1. You won’t be surprised to learn that the only one of these that I’ve read is Spark’s! It was, indeed, the Spark novel which made me want to read much more (even though it was actually my third novel by her.) I still wish she’d called it something else, though, as the title ruined the twist for me.

    Of the others, I am most intrigued by Joy…

  2. I read (and very much enjoyed (but don’t have the guts to review)) ‘Viriconium’ this year, too! – Thoroughly agree: amazing fantasy, very much in the tradition of Jack Vance and Gene Wolfe but more, (dare I say…) postmodern in its leanings. Loved the Adam Roberts as well.

    Other books I enjoyed muchly this year: ‘Blue Remembered Earth’ by Alastair Reynolds – not because it’s one of the best sci-fi novels ever written, but because it imagines a future in which Africa is a space-faring power; which I found an unusually daring and utopianist thing for a 21st Century science fiction writer to suggest. Refreshing to find a sci-fi writer whose vision of the future isn’t predominantly Western or Anglo. I also like the post-racist, post-sexist, post-homophobic idealism the book espouses. Great to see a sci-fi writer presenting a tender, realistic gay relationship etc.

    Also really liked China Mieville’s ‘Railsea’ (if mostly for the ending), and, likewise, the Adam Roberts’ ‘Yellow Blue Tibia’

    Ummm.. what else did I like this year? So much. Lynn Shepherd’s Victorian crime romp ‘Tom-All-Alone’s’ is just bonkers. Finally got around to reading ‘Snow Crash’ (I know, I know: reeeeally late to the part on that one), which I liked too. Oh, and Michael Cisco’s ‘The Great Lover’ blew my mind, also.

    Great list. 🙂

  3. Nod made your top 12? Wow! I’ll have to ensure I get to it now. Adam Roberts is also cropping up on a lot of lists. I’ll have to try him next year too. Have a wonderful Christmas!

  4. I have Hawthorn and Child to read this weekend, was very glad it came in on library reservation just before the end of the year. Merry Christmas to you and yours. 🙂

  5. You’ve had a good year. Glad to see Viriconium there; one of the greatest works of fantasy fiction ever written by any measure. Just a tremendous work.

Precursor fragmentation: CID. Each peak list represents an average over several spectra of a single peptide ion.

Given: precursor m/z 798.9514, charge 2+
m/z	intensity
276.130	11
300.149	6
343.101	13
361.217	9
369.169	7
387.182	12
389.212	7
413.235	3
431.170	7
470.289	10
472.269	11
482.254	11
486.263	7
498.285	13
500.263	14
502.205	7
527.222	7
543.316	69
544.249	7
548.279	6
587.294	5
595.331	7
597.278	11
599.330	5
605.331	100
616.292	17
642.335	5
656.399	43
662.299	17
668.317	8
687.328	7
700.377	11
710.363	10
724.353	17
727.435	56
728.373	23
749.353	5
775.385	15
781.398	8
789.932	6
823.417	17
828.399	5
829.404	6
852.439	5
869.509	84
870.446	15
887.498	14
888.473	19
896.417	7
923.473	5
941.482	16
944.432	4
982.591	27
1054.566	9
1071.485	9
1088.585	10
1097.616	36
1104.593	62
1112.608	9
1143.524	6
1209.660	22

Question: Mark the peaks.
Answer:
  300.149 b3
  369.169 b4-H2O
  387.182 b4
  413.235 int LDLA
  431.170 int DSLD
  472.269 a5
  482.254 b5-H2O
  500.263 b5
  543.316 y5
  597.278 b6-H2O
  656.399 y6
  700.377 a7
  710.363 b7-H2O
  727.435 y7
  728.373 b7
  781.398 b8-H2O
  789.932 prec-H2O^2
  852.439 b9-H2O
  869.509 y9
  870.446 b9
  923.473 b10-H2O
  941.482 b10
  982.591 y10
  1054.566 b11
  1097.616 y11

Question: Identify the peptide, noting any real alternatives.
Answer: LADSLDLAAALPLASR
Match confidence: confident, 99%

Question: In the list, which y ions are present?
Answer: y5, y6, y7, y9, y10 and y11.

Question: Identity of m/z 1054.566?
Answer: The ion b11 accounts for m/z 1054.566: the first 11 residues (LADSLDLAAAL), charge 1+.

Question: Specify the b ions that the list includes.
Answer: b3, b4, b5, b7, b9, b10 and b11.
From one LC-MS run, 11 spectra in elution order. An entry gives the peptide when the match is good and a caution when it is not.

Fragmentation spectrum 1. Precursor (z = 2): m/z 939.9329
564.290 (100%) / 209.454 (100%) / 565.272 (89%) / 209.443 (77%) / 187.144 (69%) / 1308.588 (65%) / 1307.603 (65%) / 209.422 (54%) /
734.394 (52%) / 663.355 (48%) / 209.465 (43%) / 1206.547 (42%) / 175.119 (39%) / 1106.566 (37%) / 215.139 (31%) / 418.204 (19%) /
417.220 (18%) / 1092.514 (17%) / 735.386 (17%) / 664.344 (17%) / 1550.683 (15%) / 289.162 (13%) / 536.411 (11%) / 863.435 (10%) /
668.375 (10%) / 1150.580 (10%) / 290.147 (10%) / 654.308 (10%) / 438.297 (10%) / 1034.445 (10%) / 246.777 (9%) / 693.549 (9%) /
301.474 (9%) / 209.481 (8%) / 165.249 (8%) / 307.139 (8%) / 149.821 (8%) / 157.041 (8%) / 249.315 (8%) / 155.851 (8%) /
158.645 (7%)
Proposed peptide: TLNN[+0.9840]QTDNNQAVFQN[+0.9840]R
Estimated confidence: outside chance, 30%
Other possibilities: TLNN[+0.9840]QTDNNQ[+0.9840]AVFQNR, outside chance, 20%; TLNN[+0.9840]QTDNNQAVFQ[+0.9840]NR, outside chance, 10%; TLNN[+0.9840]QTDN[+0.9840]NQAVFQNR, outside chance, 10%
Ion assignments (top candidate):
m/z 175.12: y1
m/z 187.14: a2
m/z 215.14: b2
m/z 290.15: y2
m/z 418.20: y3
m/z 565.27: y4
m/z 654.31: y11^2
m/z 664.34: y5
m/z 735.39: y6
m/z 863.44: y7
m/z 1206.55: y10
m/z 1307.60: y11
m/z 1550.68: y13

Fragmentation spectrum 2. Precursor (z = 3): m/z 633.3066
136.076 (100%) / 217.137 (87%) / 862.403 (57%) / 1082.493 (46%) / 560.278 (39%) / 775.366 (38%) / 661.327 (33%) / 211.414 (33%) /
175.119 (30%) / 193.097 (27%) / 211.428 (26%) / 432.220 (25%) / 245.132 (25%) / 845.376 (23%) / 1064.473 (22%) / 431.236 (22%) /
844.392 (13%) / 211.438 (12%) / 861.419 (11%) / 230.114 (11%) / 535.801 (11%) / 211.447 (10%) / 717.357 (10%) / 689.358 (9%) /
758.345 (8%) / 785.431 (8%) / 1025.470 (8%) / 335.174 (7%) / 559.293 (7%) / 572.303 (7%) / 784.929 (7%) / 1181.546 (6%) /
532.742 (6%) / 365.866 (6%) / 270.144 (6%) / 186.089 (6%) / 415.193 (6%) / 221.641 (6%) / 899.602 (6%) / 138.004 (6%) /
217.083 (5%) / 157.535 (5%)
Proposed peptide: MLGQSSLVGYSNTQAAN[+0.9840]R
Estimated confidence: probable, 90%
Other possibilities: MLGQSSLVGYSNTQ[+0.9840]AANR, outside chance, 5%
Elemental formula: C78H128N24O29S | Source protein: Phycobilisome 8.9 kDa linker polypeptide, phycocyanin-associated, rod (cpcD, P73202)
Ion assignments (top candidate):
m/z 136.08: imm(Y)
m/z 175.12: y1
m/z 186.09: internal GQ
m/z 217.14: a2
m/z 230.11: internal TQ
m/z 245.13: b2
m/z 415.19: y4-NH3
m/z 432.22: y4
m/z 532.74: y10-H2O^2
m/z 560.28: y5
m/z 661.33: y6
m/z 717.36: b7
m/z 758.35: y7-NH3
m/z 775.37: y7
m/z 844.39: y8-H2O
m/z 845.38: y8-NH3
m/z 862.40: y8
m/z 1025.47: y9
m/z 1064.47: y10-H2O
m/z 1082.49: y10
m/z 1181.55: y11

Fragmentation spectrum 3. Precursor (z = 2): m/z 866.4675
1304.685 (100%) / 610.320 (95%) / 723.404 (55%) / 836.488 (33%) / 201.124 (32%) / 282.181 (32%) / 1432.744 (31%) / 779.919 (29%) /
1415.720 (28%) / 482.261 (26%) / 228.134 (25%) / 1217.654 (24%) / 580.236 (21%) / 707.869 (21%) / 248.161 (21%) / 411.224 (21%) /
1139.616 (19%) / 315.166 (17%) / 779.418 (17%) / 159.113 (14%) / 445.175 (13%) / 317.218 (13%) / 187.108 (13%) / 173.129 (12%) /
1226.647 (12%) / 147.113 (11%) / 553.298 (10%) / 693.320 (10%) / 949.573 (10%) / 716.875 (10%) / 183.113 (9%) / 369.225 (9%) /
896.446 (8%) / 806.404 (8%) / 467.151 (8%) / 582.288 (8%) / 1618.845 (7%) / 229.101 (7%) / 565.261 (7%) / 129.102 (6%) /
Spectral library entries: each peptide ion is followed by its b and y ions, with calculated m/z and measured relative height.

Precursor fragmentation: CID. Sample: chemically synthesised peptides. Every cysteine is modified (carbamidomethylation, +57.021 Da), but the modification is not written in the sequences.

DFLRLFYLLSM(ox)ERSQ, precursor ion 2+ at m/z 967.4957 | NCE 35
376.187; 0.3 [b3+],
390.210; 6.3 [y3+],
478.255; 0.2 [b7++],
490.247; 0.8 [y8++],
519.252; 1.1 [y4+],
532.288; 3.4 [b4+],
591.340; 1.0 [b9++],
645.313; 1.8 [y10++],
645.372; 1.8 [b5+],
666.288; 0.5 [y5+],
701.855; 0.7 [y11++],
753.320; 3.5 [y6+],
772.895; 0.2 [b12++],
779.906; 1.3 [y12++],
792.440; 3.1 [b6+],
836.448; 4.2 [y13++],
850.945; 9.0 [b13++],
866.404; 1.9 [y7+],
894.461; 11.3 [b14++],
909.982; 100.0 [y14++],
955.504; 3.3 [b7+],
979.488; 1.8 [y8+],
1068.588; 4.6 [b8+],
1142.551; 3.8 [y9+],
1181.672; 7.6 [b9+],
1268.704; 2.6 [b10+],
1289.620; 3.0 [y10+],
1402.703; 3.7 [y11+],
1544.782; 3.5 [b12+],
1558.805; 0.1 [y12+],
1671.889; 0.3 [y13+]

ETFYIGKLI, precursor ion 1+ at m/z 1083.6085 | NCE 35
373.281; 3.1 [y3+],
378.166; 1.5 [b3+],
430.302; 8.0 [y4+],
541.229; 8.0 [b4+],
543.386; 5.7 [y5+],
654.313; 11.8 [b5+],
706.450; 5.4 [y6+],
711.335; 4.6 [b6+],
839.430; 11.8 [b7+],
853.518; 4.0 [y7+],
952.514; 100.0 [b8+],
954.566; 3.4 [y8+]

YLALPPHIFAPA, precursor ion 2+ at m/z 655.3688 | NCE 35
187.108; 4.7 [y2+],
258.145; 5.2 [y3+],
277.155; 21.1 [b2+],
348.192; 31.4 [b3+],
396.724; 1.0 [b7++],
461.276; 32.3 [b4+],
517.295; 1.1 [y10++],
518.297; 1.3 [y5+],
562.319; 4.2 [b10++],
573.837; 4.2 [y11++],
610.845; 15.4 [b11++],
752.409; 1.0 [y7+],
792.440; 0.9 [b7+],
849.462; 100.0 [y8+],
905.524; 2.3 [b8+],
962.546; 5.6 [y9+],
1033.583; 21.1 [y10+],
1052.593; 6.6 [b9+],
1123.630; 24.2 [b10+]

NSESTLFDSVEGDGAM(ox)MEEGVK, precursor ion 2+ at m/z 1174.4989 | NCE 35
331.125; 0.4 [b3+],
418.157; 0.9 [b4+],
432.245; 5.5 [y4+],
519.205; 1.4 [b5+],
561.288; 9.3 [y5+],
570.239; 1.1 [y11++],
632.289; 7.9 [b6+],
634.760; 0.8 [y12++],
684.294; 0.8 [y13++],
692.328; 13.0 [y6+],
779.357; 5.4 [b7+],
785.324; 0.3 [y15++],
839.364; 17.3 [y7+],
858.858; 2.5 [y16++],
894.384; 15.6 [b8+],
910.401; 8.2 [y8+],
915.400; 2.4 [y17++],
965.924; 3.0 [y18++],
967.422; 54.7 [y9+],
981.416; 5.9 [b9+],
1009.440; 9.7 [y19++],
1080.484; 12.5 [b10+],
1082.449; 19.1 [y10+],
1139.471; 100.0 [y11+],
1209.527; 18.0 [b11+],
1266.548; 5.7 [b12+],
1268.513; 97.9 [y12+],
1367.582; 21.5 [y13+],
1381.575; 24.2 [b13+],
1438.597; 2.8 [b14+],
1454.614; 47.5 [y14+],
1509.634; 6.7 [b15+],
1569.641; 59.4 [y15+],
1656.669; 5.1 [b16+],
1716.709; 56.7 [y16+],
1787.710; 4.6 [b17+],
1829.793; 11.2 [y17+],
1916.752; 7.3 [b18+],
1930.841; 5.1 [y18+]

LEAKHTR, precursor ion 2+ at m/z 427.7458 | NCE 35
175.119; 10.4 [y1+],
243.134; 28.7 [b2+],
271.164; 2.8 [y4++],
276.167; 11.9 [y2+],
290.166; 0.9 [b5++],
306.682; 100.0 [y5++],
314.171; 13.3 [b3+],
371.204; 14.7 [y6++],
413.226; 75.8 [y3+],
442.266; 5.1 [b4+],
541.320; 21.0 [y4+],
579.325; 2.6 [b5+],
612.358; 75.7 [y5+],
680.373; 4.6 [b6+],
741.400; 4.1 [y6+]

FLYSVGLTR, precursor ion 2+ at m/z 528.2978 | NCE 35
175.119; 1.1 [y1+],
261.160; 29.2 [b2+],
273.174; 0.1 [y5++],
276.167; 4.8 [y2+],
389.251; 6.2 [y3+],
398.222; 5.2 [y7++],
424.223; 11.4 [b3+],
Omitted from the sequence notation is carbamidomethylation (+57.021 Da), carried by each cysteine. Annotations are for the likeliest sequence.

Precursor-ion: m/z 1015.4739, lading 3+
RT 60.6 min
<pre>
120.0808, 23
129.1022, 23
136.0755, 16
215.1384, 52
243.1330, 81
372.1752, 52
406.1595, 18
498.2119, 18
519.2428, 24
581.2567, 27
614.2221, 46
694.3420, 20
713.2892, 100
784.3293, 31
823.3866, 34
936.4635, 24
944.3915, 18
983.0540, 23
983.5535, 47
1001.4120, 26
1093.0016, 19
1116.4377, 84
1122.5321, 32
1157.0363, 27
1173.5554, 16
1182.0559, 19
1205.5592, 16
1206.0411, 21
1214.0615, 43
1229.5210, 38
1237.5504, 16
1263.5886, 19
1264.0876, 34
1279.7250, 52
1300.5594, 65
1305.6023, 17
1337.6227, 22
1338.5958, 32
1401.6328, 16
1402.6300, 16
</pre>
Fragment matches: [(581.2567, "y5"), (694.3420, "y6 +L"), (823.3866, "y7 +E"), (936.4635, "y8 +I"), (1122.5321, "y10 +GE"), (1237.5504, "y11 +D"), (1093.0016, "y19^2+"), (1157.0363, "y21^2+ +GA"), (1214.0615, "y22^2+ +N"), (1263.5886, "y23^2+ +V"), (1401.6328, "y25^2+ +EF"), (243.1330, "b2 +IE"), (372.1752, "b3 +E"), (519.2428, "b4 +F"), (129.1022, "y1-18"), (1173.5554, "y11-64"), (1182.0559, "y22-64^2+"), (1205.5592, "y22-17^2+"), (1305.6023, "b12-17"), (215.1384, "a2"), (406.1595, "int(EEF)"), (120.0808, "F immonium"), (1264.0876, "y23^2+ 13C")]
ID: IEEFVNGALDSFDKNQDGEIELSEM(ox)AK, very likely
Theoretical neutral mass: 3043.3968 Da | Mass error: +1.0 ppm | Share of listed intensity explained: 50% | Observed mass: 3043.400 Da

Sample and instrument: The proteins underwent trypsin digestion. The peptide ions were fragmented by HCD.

Tomcat, review it! I love your reviews, they’re always so insightful.

    Otherwise, I’m going to have to work through your back reviews as I’ve missed more than I realised. The Karen Lord sounds particularly interesting, as does Nod and several others (plus easily the Roberts, must read Jonathan’s review).

  6. David Hebblethwaite

    21st December 2012 at 10:08 pm

    Thanks for all your comments, folks!

    No, I’m not surprised to learn that! I wouldn’t automatically have thought of Joy as your sort of book; would be interested to see what you thought of it though.

  7. David Hebblethwaite

    21st December 2012 at 10:39 pm

    I’ll join Max and say: go on, review Viriconium!

    Refreshing to find a sci-fi writer whose vision of the future isn’t predominantly Western or Anglo.

    Sure – but I’d have to add that I would like to see more sf authors who aren’t Western being published in this country.

    I keep hearing good thngs about Tom-All-Alone’s – must give it a go.

  8. David Hebblethwaite

    21st December 2012 at 10:42 pm

    Jackie: Try Nod, you’ll like it! I don’t know what you’d make of Adam Roberts – maybe try one of his parodies first?

  9. David Hebblethwaite

    21st December 2012 at 10:45 pm

    Alex: Can’t wait to see what you think of H&C – it’s a fascinating book.

  10. David Hebblethwaite

    21st December 2012 at 10:48 pm

    Max: Cheers! If you read any more of the stuff on this list, let me know what you think…

  11. That list of books are really great reads! I would like to recommend Ann H Barlow’s The Guardians Chronicles, a fantasy fiction series. I know you’re gonna love it.

  12. I enjoyed reading your list. I thought The Child Who was a very good read too. I have heard a lot of good things about Diving Belles so will add that to my wishlist. Happy New Year!

  13. What an interesting selection of books – so many here that are new to me. Hmm, how intriguing; I shall have to search some of these out.